UK recognizes China’s genocide of Uyghurs
U.K. lawmakers on Thursday approved a parliamentary motion recognizing that China’s policies against its Uyghur minority population in the far western Xinjiang region amounted to genocide and crimes against humanity.
The motion is non-binding and does not compel the British government to act. But it is another move signaling the growing outcry among U.K. politicians over alleged human rights abuses in China.
The motion was moved by Conservative lawmaker Nus Ghani, one of five British lawmakers recently sanctioned by China for criticizing its treatment of the Uyghurs.
The U.S. government and the parliaments of Belgium, the Netherlands and Canada have accused Beijing of genocide, although Canadian Prime Minister Justin Trudeau has been reluctant to use the term.
More than 1 million people have been confined to camps in Xinjiang, according to foreign governments and researchers. Authorities there are accused of imposing forced labor, birth controls and torture.
The Chinese government has strongly rejected complaints of abuses and says the camps are for “job training” to support economic development and combat “radicalism.” The government is pressing foreign clothing and shoe brands to reverse decisions to stop using cotton from Xinjiang due to reports of possible forced labor there.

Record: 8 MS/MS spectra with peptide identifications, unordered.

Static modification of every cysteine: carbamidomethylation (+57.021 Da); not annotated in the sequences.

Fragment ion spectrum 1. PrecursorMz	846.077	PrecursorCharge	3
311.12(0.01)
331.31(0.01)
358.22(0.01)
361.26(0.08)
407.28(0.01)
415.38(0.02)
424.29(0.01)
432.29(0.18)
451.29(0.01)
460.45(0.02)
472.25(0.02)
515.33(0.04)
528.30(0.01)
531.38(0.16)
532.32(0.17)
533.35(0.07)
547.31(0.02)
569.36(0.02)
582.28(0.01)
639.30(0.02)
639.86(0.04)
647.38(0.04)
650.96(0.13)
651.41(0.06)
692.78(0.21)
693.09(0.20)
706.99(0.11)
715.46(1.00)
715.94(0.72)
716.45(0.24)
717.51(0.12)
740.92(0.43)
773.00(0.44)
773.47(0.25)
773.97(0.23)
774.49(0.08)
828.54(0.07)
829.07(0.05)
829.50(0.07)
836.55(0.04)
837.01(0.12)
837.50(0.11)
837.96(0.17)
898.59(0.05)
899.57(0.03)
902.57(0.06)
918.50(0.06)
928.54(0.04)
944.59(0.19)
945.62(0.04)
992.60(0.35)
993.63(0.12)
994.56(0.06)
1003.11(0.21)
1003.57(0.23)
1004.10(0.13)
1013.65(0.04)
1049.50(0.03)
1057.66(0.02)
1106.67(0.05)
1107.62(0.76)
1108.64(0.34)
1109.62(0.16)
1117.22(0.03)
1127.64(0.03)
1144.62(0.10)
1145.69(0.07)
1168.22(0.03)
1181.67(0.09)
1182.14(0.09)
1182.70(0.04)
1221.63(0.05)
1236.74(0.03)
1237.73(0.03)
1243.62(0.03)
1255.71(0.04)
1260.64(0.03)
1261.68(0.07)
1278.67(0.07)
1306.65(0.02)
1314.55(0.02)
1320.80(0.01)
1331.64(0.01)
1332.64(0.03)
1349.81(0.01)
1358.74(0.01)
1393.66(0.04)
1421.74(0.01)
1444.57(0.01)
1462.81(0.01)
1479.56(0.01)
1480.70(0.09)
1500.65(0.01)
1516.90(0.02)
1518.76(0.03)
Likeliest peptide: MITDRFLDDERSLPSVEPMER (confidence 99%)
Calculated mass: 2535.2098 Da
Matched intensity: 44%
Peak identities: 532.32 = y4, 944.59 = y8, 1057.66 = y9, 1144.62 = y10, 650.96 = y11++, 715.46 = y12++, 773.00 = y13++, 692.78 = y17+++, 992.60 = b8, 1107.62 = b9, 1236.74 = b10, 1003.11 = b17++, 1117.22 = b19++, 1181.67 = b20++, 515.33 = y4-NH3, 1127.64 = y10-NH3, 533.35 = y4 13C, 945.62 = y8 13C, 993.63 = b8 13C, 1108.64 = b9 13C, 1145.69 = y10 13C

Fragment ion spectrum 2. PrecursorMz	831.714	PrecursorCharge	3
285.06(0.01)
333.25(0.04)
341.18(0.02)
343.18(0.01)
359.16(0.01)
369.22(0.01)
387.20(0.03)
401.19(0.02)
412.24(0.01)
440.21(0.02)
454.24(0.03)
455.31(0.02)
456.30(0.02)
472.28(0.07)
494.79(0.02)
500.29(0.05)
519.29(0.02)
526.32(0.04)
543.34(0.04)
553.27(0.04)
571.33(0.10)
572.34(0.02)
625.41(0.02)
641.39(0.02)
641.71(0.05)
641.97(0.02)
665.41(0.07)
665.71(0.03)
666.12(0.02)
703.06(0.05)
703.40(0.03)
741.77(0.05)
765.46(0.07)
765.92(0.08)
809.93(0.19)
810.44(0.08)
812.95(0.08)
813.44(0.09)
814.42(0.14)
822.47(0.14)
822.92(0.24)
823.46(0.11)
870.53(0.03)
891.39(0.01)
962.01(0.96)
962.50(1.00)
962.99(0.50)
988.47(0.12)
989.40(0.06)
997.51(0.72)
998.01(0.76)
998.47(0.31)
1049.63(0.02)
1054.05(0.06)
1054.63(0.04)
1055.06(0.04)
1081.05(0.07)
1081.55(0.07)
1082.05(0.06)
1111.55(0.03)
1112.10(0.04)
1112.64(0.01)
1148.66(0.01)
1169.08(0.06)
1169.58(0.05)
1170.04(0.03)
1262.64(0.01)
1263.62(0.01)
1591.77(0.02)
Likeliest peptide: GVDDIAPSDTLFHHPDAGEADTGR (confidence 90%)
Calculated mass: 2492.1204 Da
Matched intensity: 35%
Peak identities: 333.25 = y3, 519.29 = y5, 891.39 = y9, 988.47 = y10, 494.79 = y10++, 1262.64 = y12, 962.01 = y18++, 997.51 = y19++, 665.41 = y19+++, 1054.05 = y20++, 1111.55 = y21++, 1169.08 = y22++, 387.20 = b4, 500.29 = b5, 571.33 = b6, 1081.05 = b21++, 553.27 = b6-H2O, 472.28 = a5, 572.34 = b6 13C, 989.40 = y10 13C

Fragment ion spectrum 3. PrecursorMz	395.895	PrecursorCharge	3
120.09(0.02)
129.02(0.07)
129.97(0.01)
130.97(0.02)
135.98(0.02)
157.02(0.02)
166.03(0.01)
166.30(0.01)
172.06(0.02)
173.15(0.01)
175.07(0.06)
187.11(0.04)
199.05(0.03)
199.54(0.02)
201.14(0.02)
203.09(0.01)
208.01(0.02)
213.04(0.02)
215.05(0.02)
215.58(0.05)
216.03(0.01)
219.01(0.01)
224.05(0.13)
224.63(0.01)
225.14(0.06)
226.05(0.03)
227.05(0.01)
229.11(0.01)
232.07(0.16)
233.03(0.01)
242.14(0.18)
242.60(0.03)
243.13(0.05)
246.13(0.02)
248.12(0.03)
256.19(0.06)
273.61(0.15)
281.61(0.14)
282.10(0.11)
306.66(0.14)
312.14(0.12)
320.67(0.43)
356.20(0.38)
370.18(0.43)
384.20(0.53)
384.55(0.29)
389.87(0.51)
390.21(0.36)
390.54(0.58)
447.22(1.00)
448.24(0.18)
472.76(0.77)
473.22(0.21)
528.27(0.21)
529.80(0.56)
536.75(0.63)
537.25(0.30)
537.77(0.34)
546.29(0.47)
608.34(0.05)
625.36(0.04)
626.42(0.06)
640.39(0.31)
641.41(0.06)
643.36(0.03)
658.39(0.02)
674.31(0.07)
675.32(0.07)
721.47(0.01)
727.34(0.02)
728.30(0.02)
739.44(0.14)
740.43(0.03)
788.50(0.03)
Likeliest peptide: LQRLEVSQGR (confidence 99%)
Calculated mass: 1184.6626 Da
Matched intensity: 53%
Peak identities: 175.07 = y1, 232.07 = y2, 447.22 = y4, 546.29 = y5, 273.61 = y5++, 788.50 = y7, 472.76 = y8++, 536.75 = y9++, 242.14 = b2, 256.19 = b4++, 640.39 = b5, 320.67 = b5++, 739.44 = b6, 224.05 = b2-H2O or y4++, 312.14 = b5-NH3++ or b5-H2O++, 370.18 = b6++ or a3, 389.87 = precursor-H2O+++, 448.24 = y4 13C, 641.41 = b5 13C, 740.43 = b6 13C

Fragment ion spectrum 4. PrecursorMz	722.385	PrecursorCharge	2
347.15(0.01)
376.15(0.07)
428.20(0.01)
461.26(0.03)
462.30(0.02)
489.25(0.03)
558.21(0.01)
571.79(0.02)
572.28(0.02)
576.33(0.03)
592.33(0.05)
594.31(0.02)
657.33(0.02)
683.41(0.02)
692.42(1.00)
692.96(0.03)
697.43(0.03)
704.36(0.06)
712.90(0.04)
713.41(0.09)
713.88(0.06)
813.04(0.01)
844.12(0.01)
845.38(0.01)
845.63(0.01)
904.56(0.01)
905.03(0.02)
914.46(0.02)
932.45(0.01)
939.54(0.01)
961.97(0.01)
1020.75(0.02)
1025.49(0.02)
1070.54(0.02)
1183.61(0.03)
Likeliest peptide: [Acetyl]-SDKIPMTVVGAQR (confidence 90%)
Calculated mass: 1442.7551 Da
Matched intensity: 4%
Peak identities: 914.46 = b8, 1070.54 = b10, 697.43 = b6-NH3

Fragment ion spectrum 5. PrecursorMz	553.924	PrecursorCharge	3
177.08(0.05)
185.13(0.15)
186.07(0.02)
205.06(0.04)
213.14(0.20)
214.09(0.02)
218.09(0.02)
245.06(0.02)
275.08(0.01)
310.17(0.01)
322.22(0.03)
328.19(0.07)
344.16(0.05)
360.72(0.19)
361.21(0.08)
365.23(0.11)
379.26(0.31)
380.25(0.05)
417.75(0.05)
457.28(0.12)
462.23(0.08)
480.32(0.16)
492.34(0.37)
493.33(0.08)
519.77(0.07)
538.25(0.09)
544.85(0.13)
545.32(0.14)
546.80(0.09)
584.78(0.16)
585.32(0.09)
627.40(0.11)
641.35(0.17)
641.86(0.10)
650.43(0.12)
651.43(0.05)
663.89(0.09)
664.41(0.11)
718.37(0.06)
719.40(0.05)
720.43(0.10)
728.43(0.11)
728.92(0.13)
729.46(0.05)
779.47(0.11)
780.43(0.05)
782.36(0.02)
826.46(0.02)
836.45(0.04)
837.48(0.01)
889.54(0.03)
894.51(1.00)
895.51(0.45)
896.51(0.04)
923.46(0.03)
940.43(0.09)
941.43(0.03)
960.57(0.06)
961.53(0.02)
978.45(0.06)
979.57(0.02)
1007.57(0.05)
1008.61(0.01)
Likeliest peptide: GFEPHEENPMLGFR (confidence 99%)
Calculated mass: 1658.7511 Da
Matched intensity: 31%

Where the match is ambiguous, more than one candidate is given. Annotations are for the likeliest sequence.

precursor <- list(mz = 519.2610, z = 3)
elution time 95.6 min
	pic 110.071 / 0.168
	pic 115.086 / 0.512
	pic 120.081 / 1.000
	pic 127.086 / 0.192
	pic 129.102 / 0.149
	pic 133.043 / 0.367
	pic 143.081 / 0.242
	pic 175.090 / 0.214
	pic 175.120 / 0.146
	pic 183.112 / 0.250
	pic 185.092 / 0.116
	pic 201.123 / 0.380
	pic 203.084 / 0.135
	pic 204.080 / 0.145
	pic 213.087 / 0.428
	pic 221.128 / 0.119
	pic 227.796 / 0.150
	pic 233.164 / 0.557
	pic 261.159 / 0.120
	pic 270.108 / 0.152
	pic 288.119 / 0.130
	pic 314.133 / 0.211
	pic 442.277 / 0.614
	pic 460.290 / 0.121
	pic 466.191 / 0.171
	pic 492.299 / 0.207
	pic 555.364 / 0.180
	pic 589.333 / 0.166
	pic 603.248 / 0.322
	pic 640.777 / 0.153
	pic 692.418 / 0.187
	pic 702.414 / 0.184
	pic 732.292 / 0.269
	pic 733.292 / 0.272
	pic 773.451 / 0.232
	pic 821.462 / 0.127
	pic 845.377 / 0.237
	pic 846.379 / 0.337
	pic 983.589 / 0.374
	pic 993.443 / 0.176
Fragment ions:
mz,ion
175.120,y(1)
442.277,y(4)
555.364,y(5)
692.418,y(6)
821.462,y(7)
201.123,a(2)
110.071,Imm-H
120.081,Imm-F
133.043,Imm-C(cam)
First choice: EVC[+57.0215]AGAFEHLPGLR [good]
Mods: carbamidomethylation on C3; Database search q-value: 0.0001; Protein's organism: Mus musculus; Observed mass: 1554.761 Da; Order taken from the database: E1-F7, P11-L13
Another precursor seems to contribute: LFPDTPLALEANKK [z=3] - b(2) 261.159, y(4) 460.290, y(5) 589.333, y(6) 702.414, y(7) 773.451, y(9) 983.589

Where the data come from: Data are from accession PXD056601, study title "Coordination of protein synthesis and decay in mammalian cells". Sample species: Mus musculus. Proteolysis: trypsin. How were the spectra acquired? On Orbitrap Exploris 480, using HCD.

Last month Britain, alongside the European Union, Canada and the United States launched coordinated sanctions against a handful of officials in China over the Uyghur issue, provoking swift retaliation from Beijing.
British Foreign Secretary Dominic Raab said the measures were part of “intensive diplomacy” to force action amid mounting evidence about serious rights abuses against the Uyghur Muslim people.
This article originally appeared in DAILY SABAH on 22 April 2021.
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